Five countries sign Arctic agreement

FIVE northern coastal nations have signed a deal to prohibit unregulated fishing in international areas of the Arctic Ocean.
Norway, Canada, Denmark, Russia and the United States recently signed a declaration on research cooperation and measures to outlaw illegal fishing activity.
However, there is concern in Reykjavik that Iceland has not been included in the deal.
Norway’s fisheries minister Elisabeth Aspaker (pictured) said that Norway was already taking action on its own, but added that it was important that other states bordering the Arctic Ocean should be included in conservation measures.
The move is designed for the future as commercial fishing in what is described as the international zone of the Arctic Ocean is not expected any time soon.
But these five countries have said that a strict management regime should be put in place now – before it starts. They also point out that climate change will in future affect fish migration patterns.
Norwegian foreign affairs minister Børge Brende said: ‘Norway and the other coastal states to the central Arctic Ocean have a particular responsibility under the law of the sea to follow developments in the central Arctic Ocean closely.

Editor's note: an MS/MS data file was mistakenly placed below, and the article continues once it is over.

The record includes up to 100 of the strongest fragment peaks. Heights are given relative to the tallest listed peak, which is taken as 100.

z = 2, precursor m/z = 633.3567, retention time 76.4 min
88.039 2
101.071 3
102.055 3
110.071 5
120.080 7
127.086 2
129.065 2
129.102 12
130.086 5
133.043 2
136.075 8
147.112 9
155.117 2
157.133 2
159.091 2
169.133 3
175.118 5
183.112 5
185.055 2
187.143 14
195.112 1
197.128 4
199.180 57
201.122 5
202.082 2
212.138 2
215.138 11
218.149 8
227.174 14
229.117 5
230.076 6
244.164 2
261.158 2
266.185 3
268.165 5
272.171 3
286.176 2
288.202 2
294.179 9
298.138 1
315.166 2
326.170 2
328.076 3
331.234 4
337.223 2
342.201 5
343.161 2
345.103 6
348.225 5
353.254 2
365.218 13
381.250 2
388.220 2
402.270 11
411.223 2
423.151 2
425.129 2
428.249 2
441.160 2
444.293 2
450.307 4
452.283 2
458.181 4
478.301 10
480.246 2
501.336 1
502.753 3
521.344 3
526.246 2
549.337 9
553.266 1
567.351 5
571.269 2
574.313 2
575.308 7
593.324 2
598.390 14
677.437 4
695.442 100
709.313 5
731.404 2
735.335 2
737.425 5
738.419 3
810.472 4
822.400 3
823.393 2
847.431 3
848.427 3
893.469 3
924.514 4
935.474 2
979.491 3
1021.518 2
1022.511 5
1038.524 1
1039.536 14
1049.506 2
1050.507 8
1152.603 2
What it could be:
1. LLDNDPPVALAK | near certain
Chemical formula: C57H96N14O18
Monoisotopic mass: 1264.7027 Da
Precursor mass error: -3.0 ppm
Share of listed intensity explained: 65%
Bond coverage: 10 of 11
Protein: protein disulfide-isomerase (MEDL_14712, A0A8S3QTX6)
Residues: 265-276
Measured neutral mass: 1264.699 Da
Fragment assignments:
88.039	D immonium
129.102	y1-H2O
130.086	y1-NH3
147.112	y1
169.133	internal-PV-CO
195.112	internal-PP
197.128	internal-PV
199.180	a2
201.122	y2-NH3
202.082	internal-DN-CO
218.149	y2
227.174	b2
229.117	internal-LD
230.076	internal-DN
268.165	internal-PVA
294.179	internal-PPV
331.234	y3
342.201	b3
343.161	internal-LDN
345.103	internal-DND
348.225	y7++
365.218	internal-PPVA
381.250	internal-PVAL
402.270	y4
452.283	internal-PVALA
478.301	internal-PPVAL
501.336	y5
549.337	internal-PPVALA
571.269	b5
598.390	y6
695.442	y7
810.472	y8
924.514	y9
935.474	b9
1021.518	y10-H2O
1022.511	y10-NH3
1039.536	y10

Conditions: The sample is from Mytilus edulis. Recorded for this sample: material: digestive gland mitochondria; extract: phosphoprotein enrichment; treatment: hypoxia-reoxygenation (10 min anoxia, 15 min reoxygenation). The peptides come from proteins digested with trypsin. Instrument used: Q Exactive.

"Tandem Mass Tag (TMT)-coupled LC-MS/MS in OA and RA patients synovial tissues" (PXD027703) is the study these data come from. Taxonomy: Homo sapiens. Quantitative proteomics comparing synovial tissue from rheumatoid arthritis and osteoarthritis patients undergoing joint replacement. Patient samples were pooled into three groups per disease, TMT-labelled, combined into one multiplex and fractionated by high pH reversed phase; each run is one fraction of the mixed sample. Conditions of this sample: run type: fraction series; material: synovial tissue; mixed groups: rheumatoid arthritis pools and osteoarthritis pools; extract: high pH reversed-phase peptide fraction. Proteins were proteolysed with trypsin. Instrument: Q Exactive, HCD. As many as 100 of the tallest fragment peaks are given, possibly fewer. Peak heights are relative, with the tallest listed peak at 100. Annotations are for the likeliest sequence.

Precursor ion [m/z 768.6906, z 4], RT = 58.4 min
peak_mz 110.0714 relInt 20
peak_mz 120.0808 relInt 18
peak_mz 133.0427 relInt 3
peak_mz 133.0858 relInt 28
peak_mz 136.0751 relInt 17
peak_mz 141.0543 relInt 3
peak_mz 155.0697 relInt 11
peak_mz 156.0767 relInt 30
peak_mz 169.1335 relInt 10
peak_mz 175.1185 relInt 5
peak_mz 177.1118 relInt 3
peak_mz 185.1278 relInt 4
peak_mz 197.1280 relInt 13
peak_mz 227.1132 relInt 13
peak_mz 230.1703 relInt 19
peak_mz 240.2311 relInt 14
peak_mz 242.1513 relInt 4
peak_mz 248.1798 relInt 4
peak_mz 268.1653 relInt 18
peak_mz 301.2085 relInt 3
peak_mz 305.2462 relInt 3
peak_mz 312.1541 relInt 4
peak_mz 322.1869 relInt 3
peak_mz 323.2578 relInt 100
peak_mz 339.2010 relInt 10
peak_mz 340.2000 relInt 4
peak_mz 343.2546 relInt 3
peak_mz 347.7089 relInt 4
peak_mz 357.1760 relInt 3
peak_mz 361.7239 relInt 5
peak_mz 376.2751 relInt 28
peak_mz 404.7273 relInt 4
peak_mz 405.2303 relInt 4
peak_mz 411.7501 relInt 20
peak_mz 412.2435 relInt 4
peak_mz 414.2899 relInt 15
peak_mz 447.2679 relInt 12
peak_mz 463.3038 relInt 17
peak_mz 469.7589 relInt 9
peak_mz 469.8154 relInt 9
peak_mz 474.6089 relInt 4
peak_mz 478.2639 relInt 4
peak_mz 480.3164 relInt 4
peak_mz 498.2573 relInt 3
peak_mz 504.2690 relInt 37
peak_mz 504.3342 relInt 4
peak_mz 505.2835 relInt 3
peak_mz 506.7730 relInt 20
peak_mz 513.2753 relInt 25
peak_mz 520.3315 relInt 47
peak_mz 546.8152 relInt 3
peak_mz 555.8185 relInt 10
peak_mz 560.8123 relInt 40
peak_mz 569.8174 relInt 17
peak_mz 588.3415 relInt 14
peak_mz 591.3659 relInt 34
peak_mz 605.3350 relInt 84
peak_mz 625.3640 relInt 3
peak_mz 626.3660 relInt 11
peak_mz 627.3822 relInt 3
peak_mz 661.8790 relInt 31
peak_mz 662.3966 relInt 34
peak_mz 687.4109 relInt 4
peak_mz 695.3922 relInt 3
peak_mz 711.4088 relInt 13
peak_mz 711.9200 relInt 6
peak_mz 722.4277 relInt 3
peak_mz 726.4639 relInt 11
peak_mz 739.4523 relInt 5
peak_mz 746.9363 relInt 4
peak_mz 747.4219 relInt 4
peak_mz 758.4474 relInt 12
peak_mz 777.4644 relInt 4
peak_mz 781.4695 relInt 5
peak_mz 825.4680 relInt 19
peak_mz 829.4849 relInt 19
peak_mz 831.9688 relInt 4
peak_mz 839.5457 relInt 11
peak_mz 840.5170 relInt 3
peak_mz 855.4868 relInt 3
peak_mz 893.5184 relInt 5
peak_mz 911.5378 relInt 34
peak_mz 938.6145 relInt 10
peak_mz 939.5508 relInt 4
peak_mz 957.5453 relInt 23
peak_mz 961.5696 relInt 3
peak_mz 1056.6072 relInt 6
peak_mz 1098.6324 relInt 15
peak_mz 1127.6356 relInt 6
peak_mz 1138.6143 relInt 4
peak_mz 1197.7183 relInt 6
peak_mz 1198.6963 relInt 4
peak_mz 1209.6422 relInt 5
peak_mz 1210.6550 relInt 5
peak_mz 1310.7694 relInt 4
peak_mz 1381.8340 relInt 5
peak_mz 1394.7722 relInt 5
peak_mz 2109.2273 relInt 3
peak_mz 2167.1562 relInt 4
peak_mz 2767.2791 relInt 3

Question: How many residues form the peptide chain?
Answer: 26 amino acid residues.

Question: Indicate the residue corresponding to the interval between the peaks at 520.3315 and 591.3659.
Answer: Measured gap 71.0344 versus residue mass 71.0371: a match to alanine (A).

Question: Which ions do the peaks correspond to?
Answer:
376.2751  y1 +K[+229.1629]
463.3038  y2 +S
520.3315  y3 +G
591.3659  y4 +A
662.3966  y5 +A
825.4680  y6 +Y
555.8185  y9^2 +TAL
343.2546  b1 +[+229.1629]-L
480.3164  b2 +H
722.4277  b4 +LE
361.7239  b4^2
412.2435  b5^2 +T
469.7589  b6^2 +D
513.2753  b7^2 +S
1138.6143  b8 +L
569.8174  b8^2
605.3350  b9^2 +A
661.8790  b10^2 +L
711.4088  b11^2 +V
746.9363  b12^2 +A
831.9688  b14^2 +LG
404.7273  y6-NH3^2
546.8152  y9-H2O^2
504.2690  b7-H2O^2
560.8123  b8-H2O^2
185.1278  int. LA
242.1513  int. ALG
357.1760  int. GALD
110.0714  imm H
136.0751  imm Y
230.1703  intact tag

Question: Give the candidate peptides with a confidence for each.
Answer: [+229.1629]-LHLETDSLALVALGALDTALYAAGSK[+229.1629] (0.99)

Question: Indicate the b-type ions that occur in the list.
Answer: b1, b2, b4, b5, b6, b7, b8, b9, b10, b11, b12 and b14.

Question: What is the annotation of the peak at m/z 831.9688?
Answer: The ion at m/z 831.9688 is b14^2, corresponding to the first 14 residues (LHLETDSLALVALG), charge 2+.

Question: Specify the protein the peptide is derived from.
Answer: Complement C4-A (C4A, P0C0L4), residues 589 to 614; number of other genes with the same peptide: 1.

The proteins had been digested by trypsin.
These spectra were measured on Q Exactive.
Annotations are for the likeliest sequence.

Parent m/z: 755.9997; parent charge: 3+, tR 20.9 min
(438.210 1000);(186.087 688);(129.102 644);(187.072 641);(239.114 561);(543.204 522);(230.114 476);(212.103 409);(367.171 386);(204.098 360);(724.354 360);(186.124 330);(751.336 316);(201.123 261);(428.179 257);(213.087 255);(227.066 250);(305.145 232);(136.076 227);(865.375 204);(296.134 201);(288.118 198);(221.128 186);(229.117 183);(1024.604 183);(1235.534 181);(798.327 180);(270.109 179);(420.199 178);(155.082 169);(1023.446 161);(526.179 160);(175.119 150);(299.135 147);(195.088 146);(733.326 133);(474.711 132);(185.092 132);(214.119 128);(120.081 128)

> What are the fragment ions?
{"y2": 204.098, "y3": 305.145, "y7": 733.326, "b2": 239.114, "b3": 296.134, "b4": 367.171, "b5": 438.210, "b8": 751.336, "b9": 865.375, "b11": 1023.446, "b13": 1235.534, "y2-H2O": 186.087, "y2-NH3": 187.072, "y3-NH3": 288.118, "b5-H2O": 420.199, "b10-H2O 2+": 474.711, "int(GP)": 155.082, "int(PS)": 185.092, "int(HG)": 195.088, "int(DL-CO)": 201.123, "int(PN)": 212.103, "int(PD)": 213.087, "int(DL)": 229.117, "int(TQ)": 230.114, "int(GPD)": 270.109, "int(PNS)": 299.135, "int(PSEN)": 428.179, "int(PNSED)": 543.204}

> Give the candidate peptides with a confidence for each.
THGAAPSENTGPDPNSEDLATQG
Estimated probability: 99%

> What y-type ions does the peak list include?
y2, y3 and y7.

‘The decision of the coastal states to cooperate on research to better understand these developments, as set out in the declaration signed today, is important.’
Meanwhile, Iceland’s Ministry of Foreign Affairs is contacting ambassadors from the five countries who have signed the agreement to point out that it too is an important fishing nation with a strong interest in the Arctic Ocean.
It will also stress that it has an excellent track record in the area of fishery management and scientific research.
The declaration of the five states, signed in Oslo last week, is non-binding but Iceland believes it is important that all parties are on an equal footing.
Fisheries are of great concern for the country, which largely bases its earnings on marine resources. Iceland emphasises that its scientific knowledge and fishing experience can contribute significantly to consultations and discussions in this field.